As a result, the number of Iranians experiencing extreme poverty has risen by five times to more than 20m people, economic analysts say. Meanwhile, tens of billions of dollars of the country’s revenues are frozen and beyond reach in overseas banks due to sanctions making the system unable to support businesses. The pandemic has compounded the situation claiming more than 65,000 lives — the highest in the Middle East.

Iranian women hold pictures of supreme leader Ayatollah Ali Khamenei and the late Iranian major-general Qassem Soleimani © Majid Asgaripour/Reuters

Economic hardships have demotivated voters. Many of those who voted for Rouhani in 2013 or 2017 are unwilling to even go to a polling station this year, politicians say.

“Even if [former reformist president] Khatami runs for president, I will not vote for him,” says Homeyra, a 50-year-old housewife who has voted in national polls since she was 16. “It makes no difference to us as they are all the same and we become poorer every day.”

Reformists hope that a deal with the US and any relaxation of sanctions over the next two months could help reverse that sentiment before the election. “The reformists’ main rival is not a hardline candidate for now,” says Mohammad Ali Abtahi, a former reformist vice-president. “It’s the low turnout. Even if the political system allows senior reformists to run, which is not yet clear, the main challenge remains.”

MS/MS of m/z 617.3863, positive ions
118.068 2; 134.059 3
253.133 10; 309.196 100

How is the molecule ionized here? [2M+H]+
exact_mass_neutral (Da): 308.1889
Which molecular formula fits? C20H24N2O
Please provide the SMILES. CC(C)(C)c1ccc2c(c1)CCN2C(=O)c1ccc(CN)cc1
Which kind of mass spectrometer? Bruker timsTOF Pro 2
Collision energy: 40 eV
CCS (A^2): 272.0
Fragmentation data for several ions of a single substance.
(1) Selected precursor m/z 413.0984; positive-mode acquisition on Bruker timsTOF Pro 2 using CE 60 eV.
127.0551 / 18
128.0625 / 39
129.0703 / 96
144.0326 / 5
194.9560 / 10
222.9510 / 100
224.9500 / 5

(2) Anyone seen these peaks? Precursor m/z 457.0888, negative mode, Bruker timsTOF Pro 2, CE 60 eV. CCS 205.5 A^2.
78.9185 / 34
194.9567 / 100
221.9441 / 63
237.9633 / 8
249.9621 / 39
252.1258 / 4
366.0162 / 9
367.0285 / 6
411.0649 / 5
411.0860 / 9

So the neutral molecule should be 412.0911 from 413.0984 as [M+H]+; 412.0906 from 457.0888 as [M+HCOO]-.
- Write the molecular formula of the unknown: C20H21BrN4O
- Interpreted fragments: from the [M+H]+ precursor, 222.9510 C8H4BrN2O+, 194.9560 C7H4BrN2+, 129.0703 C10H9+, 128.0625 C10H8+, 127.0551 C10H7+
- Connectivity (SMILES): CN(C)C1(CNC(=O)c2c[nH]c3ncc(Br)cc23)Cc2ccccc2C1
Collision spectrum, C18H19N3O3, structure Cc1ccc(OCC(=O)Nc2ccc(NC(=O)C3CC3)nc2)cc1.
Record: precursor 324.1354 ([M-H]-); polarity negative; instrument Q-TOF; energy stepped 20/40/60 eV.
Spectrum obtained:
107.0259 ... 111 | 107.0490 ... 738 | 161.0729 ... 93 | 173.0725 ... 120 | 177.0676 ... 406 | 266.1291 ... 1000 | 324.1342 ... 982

Analysts suspect Ayatollah Khamenei has concluded that an embarrassingly low turnout, anything below 50 per cent, would damage his regime’s credibility at home and Iran’s negotiators in any talks with the US. He has encouraged high turnout — even though that is likely to benefit a reformist candidate — and said not “one hour” should be wasted in the efforts to have sanctions lifted: a direct challenge to hardliners who had wanted to block any new agreement before polling day.

In a public speech in March with keffiyeh on his shoulders, he described the election as “an investment” for the future. He added that “the higher the turnout, the bigger the benefits” would be for the country as a whole in its efforts to “push away the enemy”.

Additional reporting by Katrina Manson in Washington

Israel strikes Hamas targets outside the Temple Walls: Revelation 11

Israel strikes Hamas targets after Gaza rocket fire

IDF says military aircraft hit sites linked to the Strip’s terrorist rulers, including an armaments production facility and a smuggling tunnel

By Alexander Fulbright and Judah Ari Gross